Much has been made about the effects of music on the brain. A similar interest has emerged in the field of marketing and the brain.
Over the past 30 years, but particularly more pronounced in the last 10, neuroscience and marketing have merged into a new field – the science of neuromarketing.
What is Neuromarketing?
According to Toronto Globe writer Liam Lacey, neuromarketing is a “spinoff” from advertising research that relies on brain imaging techniques to measure brain activity in consumers who make purchasing decisions. The purpose is to develop advertising strategies that capture the subconscious emotional responses of the human brain.
Techniques used include the functional magnetic resonance imagery machine, or fMRI, a device that measures blood flow to the brain, the EEG which gauges electrical activity, and galvanic skin registers that determine people’s emotional response.
An example Max Sutherland cites is a Jack Daniels ad campaign shaped by results tabulated from fMRI measurements of responses in male drinkers to various advertising images.
Film Marketing and the Brain
More recently, neuromarketing has shifted into neurocinema, where film marketing executives are tapping into the latest and probably the most expensive trends in “consumer testing”. Well before Avatar hit the screens, director James Cameron used fMRI machines to prove that stronger brain activity is registered in viewers of his 3-D film than in viewers of the conventional version.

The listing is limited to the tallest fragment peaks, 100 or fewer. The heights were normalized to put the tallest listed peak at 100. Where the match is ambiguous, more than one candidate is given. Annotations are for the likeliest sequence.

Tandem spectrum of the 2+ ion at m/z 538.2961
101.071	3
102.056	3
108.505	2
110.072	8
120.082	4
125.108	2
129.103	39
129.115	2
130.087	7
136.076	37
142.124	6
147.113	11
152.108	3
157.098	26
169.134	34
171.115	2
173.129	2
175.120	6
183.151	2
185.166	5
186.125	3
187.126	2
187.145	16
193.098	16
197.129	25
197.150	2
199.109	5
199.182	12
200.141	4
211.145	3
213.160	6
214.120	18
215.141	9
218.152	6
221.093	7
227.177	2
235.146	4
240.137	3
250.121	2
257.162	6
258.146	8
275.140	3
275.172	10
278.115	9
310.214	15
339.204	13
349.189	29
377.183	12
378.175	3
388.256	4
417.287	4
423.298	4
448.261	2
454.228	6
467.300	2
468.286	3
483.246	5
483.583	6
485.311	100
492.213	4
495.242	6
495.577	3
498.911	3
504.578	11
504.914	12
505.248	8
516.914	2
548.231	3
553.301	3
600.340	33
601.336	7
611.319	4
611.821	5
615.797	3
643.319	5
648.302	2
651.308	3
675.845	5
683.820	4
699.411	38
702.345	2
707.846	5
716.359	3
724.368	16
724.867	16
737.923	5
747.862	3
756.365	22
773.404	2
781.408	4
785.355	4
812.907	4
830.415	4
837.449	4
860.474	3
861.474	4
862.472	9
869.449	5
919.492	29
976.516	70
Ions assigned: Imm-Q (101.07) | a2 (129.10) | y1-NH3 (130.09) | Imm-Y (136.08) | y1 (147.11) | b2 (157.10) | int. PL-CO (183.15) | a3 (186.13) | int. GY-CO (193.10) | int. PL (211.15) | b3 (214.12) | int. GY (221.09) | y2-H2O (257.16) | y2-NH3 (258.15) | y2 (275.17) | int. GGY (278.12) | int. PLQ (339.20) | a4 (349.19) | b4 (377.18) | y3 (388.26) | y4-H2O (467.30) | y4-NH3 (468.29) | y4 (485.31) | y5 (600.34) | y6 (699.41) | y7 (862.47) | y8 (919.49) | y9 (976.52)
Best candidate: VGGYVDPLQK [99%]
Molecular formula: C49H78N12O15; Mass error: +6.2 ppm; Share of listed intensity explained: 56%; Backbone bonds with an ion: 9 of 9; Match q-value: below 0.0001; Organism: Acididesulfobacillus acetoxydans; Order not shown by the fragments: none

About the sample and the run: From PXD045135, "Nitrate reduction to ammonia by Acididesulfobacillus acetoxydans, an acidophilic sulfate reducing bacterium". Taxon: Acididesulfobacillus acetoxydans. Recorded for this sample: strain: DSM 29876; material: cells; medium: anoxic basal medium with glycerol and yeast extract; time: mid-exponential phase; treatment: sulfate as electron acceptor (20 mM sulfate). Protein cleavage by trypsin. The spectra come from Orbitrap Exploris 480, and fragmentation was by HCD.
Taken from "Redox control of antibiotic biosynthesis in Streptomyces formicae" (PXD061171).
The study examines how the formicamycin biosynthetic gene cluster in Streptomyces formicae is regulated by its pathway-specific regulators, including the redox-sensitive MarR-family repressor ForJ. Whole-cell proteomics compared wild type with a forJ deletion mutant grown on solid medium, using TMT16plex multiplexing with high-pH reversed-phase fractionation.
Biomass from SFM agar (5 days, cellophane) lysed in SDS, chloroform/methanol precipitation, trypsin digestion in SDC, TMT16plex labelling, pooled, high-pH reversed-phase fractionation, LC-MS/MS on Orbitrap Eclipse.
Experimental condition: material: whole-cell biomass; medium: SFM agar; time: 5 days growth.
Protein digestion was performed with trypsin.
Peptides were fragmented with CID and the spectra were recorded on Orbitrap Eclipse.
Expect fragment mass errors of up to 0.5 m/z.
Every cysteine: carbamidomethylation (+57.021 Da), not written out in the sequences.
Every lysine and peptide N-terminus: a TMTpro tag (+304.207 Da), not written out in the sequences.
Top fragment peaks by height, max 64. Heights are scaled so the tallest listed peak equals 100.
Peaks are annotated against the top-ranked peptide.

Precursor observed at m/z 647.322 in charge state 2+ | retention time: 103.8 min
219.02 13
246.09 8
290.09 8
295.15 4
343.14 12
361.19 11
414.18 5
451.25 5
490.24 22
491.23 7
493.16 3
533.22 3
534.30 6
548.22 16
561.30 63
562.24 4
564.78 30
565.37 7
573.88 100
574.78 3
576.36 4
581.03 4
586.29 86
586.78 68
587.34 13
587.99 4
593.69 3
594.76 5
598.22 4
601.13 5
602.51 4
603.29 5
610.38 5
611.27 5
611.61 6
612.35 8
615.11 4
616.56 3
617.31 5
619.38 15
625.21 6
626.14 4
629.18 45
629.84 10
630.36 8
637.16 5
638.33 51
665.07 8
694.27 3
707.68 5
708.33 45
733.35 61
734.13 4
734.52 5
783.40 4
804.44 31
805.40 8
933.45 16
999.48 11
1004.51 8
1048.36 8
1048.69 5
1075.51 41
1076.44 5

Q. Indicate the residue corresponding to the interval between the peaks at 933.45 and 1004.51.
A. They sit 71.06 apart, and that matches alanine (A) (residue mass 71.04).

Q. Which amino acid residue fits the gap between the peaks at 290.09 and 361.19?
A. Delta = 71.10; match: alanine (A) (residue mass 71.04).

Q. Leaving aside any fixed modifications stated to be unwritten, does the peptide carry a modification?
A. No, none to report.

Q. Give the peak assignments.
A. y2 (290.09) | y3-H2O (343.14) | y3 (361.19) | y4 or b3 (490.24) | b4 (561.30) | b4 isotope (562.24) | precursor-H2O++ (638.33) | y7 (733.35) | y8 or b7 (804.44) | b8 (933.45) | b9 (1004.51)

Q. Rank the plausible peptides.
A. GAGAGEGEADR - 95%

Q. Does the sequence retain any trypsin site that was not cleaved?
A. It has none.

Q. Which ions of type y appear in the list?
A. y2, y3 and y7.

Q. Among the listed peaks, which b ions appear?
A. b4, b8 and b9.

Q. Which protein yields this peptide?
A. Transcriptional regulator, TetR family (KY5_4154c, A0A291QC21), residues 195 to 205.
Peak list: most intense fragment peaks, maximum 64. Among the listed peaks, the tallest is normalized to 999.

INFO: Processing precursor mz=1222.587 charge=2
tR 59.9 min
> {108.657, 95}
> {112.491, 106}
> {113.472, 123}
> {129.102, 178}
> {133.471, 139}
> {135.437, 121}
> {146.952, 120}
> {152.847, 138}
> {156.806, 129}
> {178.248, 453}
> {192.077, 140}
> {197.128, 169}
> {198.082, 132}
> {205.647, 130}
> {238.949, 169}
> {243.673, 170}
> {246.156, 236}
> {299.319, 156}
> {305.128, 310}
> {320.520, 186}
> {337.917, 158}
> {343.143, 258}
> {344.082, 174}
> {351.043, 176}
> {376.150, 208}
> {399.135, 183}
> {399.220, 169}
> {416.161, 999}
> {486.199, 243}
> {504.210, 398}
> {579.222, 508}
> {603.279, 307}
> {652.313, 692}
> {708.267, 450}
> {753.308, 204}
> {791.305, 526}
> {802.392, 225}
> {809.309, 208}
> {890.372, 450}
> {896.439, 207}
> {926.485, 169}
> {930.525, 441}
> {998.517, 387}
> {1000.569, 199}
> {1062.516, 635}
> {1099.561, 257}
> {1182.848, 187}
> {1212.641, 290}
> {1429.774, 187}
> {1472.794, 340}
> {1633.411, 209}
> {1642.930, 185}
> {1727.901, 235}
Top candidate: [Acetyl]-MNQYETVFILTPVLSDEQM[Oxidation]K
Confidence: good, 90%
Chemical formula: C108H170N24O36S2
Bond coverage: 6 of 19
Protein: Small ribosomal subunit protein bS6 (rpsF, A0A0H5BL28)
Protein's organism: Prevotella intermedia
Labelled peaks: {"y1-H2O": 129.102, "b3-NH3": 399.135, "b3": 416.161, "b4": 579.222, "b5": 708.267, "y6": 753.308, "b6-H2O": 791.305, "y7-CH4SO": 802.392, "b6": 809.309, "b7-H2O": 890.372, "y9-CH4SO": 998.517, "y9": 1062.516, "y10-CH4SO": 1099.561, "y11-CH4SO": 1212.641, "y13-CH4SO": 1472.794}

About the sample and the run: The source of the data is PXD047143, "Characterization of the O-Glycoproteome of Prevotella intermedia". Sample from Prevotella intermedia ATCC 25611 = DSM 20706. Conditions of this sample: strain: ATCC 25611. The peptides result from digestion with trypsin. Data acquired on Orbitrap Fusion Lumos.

San Diego Company MindSign Neuromarketing uses fMRI machines to test scenes from horror movies. The aim is to track specific sequences in scenes that produce the most significant activity in the emotional centers of the brain. This information is then used by a director to reshoot or revise his film.
Hollywood executives have commissioned neuroscientist Steven Quartz at the California Institute of Technology to improve movie trailers; Quartz is known for his discovery of an area in the brain that is specifically associated with human anticipation and pleasure.
Crucial questions, however, remain : Does the science of neuromarketing rest on solid ground or is neuromaketing just hype?
Is Neuromarketing Hype or Hope?
Sutherland claims that even though neuroscientists have found specific brain centers that signal emotions, these discoveries are by no means the Holy Grail of Marketing.
He states that “knowledge about these so called ‘known centers’ is often sketchy and the claims about their function are often reasoned speculation rather than known fact.”
Much of new discoveries in neuroscience is only at its embryonic stage; because this science is fed into a marketing system that prefers simplicity to accuracy, there is the “temptation for marketing to oversimplify and over-claim.”
Moreover, the cost of conducting neuromarketing studies is huge, often prohibitive.
While the scientific claims of neuromarketers seem tempting, they pale beside a more ancient and tested form of marketing that has recently come under the scrutiny of neuroscience – the simple narrative.
For years, personal stories and testimonies have moved the public to action.Scientists have discovered that specific neurons light up in subjects who are reading about goal-directed intentions and actions.
Readers do not passively consume words and texts. They dynamically activate the brain’s storage of memories and personal experiences to understand a new story; in this activation lies the catalyst that the science of neuromarketing hopes to locate.
What this suggests is that there is much about your brain on stories that can shape a trailblazing ad or movie. According to Roger Dooley, the most successful marketing strategy could well be a “vivid story involving your product.” It will also be much easier on the budget.